Heart dysfunction is the second leading cause of death for DM patients and affects 80% of the population; yet very little is known about the molecular changes that alter the cardiac conduction system. A multi-disciplinary, international team, representing 25 different academic institutions, recently undertook a massive messenger RNA sequencing project to learn more about this. Their findings provide an important understanding of the molecular basis of cardiac dysfunction in DM and may have immediate implications for how DM patients are treated.
Using biopsy or post mortem samples from DM1 and DM2 patients, the team assessed the identity of mis-spliced genes and correlated the pattern of changes with the cardiac dysfunction seen in these patients. Considerable progress has been made in understanding the molecular events behind the skeletal muscle changes in myotonic dystrophy (DM). The CTG or CCTG expansions (“triplet repeat”) in the DNA of patients with DM1 or DM2, respectively, produce aberrant messenger RNAs that alter the expression of two proteins that regulate gene splicing, muscleblind and CUG-binding protein 1. These changes in splicing regulatory proteins, in turn, cause the mis-splicing of key skeletal muscle genes that, in turn, produce myotonia and muscle wasting.
Until now, we have had very little knowledge of these molecular level events regarding the DM heart. The altered synchronization of the heartbeat (arrhythmias) and altered heart rate (ventricular tachycardia) seen in DM are likely the result of alterations in sodium and potassium ion flux. The propagation of electrical impulses across the specialized heart muscle cells that comprise the heart’s conduction system is dependent upon the flux of sodium and potassium ions across the cardiac cell membrane. Among the DM-related splicing changes in the heart, the research team discovered that a sodium channel gene, SCN5A, was mis-spliced. Specifically, there was a switch from SCN5A messenger RNA containing the normal, adult 6B exon to the fetal 6A exon.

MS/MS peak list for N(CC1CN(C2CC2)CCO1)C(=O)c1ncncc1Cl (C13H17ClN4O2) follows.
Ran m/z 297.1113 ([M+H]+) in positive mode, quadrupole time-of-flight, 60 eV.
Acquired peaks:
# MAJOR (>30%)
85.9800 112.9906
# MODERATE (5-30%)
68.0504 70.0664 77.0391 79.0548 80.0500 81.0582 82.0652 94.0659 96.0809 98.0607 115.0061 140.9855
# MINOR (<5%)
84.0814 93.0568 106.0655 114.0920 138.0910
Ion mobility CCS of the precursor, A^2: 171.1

This finding was of particular interest since the 6A exon-containing SCN5A is known to exhibit reduced excitability when compared to the normal adult SCN5A. To establish a connection between the molecular event, the DM-related switch from adult to fetal SCN5A isoform, to cardiac dysfunction, the research team developed a mouse model expressing the fetal, rather than the adult, SCN5A isoform. Notably, these mice exhibited similar cardiac conduction system delays and arrhythmias to those characteristic of DM, thereby providing support for a causal relationship between mis-splicing of SCN5A and cardiac dysfunction.
The mis-splicing of SCN5A explains some important changes in the hearts of DM patients. Mutations in SCN5A have been linked to other cardiac diseases, and there is the potential for repurposing the therapeutic and management strategies used in those diseases to DM. Knowledge of the downstream molecular changes that are responsible for changes in heart function will yield important insights into development of novel therapies for myotonic dystrophy.
It should be recognized that this study would not have been possible without the partnership of DM patients and a large scientific team of investigators. The sharing of expertise and resources that lies behind the success of this study needs to be our continuing model for future progress in understanding and treating DM. For information on other scientific studies currently recruiting, please see the Study and Trial Resource Center.
Splicing misregulation of SCN5A contributes to cardiac-conduction delay and heart arrhythmia in myotonic dystrophy.
Freyermuth F, Rau F, Kokunai Y, Linke T, Sellier C, Nakamori M, Kino Y, Arandel L, Jollet A, Thibault C, Philipps M, Vicaire S, Jost B, Udd B, Day JW, Duboc D, Wahbi K, Matsumura T, Fujimura H, Mochizuki H, Deryckere F, Kimura T, Nukina N, Ishiura S, Lacroix V, Campan-Fournier A, Navratil V, Chautard E, Auboeuf D, Horie M, Imoto K, Lee KY, Swanson MS, Lopez de Munain A, Inada S, Itoh H, Nakazawa K, Ashihara T, Wang E, Zimmer T, Furling D, Takahashi MP, Charlet-Berguerand N.
Nat Commun. 2016 Apr 11;7:11067. doi: 10.1038/ncomms11067.